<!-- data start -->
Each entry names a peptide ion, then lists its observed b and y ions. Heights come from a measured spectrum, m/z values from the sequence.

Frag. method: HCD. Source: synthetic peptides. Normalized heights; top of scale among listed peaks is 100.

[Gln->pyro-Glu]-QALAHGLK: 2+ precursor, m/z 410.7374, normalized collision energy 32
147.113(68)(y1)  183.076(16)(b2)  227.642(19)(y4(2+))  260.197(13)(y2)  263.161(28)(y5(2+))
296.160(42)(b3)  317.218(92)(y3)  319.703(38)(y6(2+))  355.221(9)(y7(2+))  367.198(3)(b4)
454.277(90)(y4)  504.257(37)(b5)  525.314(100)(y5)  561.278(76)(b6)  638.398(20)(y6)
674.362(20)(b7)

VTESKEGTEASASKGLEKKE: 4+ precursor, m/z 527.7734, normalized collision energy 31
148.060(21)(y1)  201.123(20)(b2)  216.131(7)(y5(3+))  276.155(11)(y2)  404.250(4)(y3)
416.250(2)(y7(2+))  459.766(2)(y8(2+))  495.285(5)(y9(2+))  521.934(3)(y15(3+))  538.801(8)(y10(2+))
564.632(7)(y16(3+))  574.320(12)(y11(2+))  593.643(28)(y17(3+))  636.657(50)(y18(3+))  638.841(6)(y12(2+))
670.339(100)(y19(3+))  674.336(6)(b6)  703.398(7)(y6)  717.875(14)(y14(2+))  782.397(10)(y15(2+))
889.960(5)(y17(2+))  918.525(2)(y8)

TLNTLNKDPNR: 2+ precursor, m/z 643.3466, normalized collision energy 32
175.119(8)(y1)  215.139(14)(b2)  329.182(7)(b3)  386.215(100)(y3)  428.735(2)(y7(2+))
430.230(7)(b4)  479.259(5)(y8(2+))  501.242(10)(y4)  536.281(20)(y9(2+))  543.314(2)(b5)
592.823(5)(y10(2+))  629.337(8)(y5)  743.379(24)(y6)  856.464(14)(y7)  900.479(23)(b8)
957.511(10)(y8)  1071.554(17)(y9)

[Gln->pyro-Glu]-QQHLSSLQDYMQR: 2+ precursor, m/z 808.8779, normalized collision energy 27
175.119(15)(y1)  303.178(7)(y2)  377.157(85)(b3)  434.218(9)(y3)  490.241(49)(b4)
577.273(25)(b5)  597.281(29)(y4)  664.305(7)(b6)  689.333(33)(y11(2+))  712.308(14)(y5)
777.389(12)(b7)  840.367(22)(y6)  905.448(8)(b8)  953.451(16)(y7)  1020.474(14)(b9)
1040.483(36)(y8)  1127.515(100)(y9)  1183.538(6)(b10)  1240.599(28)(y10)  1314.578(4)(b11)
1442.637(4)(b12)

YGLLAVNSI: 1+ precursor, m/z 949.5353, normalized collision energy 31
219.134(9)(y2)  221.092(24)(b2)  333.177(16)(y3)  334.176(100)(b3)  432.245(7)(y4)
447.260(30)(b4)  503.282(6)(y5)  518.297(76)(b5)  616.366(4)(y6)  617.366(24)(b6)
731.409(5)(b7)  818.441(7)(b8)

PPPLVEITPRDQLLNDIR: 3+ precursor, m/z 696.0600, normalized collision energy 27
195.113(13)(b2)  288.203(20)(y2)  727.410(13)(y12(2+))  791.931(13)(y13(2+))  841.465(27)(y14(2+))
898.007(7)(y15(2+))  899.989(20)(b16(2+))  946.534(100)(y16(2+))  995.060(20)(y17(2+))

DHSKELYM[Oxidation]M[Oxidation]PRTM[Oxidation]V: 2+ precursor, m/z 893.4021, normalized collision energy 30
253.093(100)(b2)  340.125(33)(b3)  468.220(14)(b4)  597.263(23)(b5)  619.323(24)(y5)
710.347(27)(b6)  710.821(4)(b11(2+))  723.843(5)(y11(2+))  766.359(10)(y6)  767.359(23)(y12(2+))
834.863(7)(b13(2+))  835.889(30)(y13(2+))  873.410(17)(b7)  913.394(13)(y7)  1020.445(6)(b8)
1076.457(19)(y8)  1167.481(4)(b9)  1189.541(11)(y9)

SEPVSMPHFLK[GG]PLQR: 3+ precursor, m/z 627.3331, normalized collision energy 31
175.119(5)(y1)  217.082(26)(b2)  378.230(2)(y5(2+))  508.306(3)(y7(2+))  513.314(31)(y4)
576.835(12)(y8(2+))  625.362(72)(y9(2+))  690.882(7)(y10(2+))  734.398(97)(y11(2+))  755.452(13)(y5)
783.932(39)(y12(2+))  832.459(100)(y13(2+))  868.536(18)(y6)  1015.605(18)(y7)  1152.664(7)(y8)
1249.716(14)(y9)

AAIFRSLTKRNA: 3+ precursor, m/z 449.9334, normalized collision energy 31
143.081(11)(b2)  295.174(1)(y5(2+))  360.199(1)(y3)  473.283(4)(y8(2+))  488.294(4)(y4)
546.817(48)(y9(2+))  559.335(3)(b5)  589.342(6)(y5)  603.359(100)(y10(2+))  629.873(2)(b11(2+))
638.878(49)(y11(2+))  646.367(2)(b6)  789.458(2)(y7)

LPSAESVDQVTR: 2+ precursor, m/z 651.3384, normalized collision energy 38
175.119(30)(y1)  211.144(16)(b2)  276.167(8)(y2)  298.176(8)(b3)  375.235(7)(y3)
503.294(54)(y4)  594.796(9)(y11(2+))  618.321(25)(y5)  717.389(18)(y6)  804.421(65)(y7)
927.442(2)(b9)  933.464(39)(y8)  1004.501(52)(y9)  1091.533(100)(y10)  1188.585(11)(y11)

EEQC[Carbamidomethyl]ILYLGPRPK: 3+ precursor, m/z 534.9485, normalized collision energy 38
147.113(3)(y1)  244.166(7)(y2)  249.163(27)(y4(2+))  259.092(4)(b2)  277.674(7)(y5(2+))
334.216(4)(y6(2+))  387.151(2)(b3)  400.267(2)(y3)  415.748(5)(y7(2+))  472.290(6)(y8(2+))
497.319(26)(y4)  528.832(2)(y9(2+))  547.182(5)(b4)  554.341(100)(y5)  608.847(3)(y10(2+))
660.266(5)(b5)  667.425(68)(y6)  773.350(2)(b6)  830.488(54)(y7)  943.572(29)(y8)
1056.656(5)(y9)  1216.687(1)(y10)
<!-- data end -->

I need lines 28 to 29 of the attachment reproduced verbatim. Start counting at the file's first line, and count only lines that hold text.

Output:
731.409(5)(b7)  818.441(7)(b8)

PPPLVEITPRDQLLNDIR: 3+ precursor, m/z 696.0600, normalized collision energy 27